Beyond Design Conference

Student led event, June 2017

 

On Thursday 8th of June, the Beyond Design conference was held at the LCF Rootstein Hopkins Suite, University of the Arts London. The event was launched by three LDoc PhD researchers as they wanted to highlight that design research is increasingly taking place in cross-disciplinary collaboration. The LDoc PhD student cohort exemplifies this, as each PhD design researcher is engaged in initiatives with multiple sectors.

 

Miriam Ribul (CCW, UAL), Paola Pierri (LCC, UAL) and Victoria Geaney (RCA) curated the event to encompass a line up of speakers that would resonate with the various disciplines that design researchers are collaborating with.

 

Adam Drazin, lecturer and course coordinator from the MA Material Anthropology Design course at UCL and co-editor of the book ‘The Social Life of Materials’, provided deep insights into the research of anthropologists and where these link with design through compelling examples of research conducted with industry.

 

Professor Rob Kesseler, Professor at Central Saint Martins and Chair in Arts, Design & Science at the University of the Arts London, gave insight into how designers can visualise the work of scientists and into how collaborations can lead to funding and spark new ideas.

 

Dr Alison Prendiville, Reader in Designing for Service at UAL, explored the object of design in service design, where outcomes are not always objects, however processes to lead people to formulate thinking and innovations.

 

And last but not least, Dr Claire Pajaczkowska from the RCA had key insights for practice-led design researchers, tacit knowledge and how design and art are specifically different to other disciplines through creative practice and subjectivity.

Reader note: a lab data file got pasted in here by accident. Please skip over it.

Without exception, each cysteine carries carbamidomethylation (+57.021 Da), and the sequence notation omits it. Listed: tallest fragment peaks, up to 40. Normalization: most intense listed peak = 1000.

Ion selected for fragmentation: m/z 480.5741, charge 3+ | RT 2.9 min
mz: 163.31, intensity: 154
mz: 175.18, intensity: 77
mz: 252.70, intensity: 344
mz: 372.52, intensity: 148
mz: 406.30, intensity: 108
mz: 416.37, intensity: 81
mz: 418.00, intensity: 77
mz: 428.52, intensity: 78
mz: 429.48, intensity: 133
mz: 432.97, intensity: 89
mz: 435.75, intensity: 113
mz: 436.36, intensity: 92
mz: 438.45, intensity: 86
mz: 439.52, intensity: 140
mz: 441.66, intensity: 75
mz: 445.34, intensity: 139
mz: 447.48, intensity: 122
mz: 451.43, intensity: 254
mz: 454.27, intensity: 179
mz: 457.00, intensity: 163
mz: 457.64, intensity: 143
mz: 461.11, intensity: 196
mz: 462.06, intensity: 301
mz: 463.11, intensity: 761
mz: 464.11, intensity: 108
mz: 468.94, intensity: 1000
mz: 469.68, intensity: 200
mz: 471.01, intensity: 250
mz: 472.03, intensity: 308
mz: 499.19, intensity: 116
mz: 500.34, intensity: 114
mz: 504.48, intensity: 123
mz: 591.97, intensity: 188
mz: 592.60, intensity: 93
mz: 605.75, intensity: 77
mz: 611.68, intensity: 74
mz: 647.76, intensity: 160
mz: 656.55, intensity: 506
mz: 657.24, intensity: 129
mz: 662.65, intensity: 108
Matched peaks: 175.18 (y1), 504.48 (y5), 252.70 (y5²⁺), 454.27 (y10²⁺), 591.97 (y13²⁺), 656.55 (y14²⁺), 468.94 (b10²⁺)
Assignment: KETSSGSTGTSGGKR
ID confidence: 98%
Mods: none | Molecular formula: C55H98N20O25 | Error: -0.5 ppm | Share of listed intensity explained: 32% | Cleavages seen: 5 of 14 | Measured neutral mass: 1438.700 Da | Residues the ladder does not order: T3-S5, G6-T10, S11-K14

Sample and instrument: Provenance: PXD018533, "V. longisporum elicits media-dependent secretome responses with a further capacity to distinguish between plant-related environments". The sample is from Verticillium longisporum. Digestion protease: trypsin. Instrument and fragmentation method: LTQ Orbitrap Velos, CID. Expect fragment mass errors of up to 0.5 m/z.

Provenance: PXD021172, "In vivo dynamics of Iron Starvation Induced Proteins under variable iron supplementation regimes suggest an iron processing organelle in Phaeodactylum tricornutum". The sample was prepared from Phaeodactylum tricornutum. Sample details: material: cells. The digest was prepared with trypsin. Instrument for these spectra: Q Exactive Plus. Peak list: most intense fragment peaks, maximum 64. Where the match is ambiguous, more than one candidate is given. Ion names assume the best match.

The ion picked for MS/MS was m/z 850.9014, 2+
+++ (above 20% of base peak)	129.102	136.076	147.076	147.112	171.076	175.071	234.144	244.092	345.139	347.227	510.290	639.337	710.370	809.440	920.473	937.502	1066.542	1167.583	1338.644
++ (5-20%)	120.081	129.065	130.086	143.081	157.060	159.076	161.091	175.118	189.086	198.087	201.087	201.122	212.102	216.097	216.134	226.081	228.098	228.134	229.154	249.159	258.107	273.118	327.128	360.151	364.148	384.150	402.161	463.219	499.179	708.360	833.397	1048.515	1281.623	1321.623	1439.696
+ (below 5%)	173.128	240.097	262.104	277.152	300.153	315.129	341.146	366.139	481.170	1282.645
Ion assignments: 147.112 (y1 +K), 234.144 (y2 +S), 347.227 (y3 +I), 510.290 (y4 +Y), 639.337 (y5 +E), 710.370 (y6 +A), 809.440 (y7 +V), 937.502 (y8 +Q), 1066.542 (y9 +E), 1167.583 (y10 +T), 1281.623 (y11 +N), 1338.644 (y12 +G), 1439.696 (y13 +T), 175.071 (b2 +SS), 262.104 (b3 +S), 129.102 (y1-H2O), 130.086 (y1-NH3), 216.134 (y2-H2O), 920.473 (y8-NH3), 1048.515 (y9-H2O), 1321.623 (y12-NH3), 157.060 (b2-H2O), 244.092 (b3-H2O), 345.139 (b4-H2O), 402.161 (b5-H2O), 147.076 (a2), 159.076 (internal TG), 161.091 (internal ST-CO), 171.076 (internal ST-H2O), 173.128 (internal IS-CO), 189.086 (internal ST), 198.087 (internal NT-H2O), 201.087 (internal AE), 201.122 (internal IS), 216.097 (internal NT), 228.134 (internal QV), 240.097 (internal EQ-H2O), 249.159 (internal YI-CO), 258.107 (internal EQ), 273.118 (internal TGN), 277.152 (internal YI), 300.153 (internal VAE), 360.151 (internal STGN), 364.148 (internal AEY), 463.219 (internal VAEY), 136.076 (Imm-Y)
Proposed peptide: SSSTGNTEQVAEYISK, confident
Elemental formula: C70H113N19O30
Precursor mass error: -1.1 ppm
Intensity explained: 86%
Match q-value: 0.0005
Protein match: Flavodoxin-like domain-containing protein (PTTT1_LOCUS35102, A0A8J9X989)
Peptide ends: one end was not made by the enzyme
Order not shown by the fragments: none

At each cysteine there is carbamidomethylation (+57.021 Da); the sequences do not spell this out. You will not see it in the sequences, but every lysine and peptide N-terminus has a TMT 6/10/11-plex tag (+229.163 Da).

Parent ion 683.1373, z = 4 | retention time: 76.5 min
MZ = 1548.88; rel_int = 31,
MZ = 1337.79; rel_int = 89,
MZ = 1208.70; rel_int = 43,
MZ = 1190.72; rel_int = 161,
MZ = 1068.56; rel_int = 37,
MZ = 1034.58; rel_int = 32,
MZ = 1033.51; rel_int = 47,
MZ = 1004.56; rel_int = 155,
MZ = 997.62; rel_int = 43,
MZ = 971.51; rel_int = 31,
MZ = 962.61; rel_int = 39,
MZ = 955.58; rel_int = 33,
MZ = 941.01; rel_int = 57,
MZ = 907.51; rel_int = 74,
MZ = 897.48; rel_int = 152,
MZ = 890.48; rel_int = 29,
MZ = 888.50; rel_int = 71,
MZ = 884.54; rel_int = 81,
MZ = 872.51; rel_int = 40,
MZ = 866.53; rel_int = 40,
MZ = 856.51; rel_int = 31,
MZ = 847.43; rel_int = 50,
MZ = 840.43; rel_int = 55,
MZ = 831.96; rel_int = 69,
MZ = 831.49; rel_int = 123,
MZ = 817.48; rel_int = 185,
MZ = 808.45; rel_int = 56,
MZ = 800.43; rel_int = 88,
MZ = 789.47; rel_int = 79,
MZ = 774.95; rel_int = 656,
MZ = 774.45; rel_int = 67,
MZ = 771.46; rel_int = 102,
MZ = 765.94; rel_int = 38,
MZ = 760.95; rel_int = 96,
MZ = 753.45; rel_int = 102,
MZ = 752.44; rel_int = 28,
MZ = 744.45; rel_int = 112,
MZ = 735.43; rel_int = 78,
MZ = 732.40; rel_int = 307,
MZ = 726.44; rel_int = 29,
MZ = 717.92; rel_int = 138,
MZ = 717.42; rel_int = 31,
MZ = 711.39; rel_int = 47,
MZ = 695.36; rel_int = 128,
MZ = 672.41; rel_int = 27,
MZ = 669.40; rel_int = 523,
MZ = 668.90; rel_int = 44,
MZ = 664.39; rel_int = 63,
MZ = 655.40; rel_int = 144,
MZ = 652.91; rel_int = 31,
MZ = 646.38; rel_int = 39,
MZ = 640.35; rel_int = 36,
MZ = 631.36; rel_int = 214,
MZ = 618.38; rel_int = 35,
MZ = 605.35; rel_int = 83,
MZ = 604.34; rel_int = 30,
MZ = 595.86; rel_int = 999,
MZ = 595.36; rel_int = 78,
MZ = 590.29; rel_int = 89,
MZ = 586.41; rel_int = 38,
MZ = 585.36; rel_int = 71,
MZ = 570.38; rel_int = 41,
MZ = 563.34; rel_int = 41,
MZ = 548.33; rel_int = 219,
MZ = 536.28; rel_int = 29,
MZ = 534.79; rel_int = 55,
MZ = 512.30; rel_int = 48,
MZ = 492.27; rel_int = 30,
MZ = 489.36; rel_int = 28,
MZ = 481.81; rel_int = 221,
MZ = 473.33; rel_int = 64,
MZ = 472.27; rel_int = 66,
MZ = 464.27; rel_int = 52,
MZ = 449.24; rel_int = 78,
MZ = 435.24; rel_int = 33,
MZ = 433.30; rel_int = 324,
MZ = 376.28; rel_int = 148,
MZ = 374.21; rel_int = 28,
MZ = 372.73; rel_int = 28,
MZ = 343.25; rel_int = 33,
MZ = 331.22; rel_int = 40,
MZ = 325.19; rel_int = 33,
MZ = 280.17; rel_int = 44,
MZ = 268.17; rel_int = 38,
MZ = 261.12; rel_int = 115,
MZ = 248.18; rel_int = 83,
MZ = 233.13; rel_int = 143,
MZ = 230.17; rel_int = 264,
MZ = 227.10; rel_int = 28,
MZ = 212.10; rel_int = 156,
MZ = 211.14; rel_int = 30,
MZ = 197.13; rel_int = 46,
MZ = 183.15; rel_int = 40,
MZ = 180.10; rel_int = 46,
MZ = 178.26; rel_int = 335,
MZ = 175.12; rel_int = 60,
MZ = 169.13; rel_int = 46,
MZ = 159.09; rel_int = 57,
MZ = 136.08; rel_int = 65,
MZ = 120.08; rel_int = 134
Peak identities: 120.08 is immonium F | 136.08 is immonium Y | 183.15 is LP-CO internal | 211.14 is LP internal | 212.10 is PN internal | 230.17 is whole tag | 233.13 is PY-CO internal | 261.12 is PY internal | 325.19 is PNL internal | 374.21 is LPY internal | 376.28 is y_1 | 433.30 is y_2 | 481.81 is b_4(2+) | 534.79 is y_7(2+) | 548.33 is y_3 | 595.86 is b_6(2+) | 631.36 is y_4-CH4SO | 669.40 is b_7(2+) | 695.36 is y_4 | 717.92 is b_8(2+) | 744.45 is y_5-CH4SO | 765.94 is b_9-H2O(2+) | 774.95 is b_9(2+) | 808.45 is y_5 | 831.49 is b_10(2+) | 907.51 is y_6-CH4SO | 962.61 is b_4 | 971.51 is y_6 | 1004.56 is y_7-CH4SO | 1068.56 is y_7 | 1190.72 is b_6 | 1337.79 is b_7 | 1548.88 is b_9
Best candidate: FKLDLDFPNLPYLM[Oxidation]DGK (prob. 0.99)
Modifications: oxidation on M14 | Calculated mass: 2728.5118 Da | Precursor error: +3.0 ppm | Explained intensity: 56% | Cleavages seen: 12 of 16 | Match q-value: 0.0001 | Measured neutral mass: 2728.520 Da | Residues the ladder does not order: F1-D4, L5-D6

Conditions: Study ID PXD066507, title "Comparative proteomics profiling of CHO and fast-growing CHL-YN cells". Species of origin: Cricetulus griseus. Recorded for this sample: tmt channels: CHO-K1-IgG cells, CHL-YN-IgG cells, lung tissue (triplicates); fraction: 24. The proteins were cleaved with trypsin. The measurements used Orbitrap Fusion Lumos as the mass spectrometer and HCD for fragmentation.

The talks, chaired by Dr Catherine Dormor, were followed by a lively panel discussion with questions from the audience. Some of the themes discussed were places of production, such as labs and workshops; how uncertainty exists in the creative and scientific process; and how design can make the abstract graspable.

 

Following the talks, a workshop in the afternoon was facilitated by Dr Alison Prendiville and ourselves to generate more in-depth discussions about types of collaborations, the sectors we are working in, the challenges and opportunities. Each group had the opportunity to share, reflect and visualise their research. We have found many common themes that reflect on the designer’s role across all sectors. The results will feed into a small publication to inspire and inform designers initiating new cross-disciplinary research. The event was attended by over 50 attendees from UK based research institutions and initiated many conversations to share and reflect on research beyond design.